As the European Union debates the shape and budget of Horizon 2020 – its research and innovation programme that will influence the continent’s science climate for most of the coming decade - it should remember the need to inspire a new generation of European researchers through science fiction, science education and human space flight. This was the message put forward by representatives from the worlds of politics, research and science fiction meeting at the European Parliament last week (18 October) on the invitation of EU40, a cross-party group of young MEPs.
Anne Glover, the EU’s Chief Scientific Adviser, told an audience that included secondary school students from around Europe, “It is almost eerie how we can deliver what our imagination can think up.”
Honouring the presence of Walter Koenig, the American actor who played the part of the Star Trek character Pavel Chekov, Glover pointed out that technologies such as mobile phones, tablet computers, biosensors, and needle-free injections which are emerging today, were part of Star Trek’s science fiction world in the 1960s, and helped inspire a generation of scientists. Long before the iPad there was the, “Kirk-pad, Picard-pad and Janeway-pad,” Glover noted.
The world is built on science
“We are not yet at Warp 9 today,” said astronaut Frank De Winne, who served as the first European commander of the International Space Station (ISS) and currently heads the ESA’s European Astronaut Centre in Cologne, Germany. “But certainly a lot of what has been shown in Star Trek in the past has become reality. The space industry is contributing a lot to growth and competitiveness in Europe,” De Winne said.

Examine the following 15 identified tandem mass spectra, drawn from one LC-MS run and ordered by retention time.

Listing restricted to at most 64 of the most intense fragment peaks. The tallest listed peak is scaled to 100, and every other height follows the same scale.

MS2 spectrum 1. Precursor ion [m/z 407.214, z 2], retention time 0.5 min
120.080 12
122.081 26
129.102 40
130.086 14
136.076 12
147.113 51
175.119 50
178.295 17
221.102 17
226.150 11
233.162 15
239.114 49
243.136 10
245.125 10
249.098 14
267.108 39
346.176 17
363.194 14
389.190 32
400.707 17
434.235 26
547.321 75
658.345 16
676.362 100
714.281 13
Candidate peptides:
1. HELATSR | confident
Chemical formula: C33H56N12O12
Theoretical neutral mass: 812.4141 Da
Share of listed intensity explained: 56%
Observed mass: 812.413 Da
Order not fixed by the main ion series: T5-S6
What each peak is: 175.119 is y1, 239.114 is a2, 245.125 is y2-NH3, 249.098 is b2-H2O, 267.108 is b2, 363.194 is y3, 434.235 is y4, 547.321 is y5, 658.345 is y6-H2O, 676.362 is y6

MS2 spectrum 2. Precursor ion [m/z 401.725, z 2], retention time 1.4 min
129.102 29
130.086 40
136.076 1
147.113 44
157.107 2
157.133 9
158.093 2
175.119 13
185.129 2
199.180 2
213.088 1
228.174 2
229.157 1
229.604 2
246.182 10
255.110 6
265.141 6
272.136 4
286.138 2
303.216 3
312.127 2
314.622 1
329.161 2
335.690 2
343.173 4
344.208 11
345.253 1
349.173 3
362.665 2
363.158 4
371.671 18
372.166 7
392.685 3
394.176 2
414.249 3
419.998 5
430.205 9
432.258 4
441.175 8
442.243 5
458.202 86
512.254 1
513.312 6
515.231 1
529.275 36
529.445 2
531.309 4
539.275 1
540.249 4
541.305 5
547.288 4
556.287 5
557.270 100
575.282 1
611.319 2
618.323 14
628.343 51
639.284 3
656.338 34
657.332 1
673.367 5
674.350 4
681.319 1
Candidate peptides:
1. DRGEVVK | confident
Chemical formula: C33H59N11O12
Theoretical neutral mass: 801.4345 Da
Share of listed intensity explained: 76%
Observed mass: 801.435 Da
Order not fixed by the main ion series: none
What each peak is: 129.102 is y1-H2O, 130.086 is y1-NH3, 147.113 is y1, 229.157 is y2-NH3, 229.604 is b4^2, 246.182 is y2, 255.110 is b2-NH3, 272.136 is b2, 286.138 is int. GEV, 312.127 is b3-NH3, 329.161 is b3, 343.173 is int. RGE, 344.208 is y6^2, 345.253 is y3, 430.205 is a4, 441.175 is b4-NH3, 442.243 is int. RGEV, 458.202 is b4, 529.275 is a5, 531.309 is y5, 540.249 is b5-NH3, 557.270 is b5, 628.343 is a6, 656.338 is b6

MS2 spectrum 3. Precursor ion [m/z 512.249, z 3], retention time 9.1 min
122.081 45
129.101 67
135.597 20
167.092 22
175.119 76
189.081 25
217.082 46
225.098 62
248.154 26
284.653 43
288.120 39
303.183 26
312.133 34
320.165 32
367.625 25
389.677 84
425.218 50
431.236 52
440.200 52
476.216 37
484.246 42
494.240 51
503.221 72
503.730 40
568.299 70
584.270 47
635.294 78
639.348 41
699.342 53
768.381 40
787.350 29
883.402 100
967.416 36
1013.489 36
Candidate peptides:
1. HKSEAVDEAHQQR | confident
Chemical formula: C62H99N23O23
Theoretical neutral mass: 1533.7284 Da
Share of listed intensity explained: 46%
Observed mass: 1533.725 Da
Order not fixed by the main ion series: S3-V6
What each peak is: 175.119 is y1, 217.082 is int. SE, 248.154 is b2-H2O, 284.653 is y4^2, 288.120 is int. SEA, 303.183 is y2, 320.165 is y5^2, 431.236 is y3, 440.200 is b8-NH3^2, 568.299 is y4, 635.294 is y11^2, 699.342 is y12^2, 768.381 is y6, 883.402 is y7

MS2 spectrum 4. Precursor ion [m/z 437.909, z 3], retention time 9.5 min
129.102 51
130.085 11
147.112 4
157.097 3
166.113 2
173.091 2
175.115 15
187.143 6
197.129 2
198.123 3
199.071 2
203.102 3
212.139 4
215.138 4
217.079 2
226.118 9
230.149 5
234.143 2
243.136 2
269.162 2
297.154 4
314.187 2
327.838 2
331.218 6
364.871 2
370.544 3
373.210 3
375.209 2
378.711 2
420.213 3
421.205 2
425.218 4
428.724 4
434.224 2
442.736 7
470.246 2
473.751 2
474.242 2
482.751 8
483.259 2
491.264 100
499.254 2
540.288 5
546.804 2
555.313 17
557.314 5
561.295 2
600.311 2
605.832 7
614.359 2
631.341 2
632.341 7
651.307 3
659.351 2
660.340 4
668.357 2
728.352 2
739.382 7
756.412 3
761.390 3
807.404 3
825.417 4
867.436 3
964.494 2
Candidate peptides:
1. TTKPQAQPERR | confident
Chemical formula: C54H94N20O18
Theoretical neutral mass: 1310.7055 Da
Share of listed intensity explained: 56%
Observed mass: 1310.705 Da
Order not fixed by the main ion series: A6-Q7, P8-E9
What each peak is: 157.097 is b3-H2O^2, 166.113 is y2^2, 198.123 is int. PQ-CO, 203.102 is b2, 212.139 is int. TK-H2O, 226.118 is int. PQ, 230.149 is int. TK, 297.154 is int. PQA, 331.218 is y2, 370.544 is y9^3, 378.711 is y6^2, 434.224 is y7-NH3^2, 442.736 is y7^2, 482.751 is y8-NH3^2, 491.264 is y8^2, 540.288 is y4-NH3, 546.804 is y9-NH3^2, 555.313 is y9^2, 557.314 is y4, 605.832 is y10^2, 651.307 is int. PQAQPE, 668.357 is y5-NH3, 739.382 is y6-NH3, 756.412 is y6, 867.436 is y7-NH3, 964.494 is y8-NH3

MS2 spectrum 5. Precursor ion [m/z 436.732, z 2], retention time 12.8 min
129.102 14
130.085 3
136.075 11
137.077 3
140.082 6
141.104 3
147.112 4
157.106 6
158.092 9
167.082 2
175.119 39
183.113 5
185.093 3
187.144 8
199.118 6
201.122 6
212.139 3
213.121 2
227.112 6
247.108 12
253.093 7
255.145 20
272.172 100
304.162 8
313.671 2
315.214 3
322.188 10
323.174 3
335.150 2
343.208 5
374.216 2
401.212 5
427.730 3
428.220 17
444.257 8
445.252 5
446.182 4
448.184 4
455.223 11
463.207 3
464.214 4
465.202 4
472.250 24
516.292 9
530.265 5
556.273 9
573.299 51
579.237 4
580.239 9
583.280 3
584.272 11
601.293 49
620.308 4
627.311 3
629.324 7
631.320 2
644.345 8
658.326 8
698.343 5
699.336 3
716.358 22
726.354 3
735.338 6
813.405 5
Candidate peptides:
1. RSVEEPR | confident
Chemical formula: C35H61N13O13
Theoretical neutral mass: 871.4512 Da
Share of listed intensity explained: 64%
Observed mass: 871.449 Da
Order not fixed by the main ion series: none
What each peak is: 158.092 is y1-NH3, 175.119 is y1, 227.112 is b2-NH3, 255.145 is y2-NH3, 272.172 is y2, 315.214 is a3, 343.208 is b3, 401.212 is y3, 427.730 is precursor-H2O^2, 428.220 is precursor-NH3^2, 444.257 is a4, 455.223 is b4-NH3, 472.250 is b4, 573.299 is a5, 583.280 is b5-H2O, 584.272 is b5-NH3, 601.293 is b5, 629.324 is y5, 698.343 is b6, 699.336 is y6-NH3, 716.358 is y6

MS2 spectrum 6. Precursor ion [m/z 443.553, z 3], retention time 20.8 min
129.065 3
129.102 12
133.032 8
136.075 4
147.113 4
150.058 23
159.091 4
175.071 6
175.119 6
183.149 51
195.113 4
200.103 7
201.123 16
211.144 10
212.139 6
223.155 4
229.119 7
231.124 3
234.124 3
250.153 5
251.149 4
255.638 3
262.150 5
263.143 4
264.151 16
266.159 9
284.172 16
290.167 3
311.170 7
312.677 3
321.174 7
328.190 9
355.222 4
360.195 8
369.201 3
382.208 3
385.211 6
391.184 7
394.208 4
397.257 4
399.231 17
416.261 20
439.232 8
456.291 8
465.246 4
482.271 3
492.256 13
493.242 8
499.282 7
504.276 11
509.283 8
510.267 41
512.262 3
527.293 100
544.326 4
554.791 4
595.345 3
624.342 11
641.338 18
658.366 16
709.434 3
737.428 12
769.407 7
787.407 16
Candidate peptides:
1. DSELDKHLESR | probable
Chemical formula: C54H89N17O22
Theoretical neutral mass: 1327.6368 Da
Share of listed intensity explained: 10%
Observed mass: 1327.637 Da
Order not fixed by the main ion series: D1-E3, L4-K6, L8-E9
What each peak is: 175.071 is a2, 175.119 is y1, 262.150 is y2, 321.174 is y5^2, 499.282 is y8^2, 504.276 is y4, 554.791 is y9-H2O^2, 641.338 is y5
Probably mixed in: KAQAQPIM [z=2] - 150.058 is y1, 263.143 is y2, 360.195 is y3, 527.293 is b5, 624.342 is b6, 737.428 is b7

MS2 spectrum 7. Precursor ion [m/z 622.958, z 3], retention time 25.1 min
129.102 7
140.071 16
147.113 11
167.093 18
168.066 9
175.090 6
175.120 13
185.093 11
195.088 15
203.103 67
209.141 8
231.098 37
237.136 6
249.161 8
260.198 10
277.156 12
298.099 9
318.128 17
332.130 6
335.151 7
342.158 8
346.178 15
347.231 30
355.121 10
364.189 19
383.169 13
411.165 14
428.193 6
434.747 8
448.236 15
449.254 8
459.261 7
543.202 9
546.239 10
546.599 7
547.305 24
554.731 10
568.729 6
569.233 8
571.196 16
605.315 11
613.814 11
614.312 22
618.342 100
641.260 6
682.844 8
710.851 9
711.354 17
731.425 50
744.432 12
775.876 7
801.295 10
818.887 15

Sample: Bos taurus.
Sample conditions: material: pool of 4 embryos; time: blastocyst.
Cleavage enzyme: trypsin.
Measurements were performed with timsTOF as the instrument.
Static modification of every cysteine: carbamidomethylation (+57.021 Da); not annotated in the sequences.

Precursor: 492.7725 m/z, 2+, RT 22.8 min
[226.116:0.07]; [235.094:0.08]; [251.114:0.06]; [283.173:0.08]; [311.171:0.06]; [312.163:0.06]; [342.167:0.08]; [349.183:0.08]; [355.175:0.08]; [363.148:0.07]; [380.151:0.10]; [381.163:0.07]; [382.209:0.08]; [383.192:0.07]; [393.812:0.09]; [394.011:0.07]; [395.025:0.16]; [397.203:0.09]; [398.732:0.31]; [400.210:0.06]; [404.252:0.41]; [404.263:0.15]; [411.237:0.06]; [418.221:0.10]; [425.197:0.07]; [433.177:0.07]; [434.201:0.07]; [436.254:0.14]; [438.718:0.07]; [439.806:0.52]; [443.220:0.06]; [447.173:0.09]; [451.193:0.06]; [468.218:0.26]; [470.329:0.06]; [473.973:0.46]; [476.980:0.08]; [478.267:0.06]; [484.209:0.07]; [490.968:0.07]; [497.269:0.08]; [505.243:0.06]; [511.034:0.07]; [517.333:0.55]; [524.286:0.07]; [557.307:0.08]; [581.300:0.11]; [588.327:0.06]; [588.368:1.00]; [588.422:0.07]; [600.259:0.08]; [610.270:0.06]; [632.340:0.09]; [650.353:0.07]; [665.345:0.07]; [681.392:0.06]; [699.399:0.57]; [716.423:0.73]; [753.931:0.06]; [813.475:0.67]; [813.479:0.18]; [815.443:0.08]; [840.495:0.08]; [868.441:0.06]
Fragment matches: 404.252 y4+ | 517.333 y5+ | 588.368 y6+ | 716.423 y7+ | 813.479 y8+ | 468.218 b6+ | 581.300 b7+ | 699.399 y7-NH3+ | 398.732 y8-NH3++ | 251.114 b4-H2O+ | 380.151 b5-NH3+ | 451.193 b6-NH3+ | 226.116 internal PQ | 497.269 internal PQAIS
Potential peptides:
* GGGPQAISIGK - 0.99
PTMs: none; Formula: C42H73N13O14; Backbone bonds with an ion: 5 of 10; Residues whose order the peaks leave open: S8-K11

“We live in the science fiction of the past,” agreed André Kuipers, the ESA astronaut who holds the record as the European to have spent most time in Earth’s orbit. Kuipers stressed the importance of science fiction to stimulate scientific creativity, and to captivate the imagination of children and students alike. And science fiction apart, Kuipers said the fact he is an astronaut today is thanks to researchers who enthusiastically told young TV audiences about science. “It is important that young people understand that this world is built on science,” he said.
A career in science can be very exciting, regardless of the subject you pick, Kuipers assured the audience. “I was trained as a medical doctor, and would never have thought that I would become the co-pilot of a Russian spaceship,” he said.
Come out of your laboratories
Astronauts are happy to put themselves forward as role models, De Winne said, calling on other scientists to come out of their laboratories and share the excitement of science. And he suggested that scientists should not be afraid to discuss their personal excitement upon making a discovery, rather than feeling obliged only to highlight the possible impact on the public at large.
To take a Star Trek analogy, De Winne said, “We currently live in a pre-warp civilization.” Life on earth as we know it today is not sustainable, and research is needed to change this and ensure long-term survival. Drawing inspiration from his time in space, De Winne said that the view from the ISS shows how in reality there are no boundaries on earth.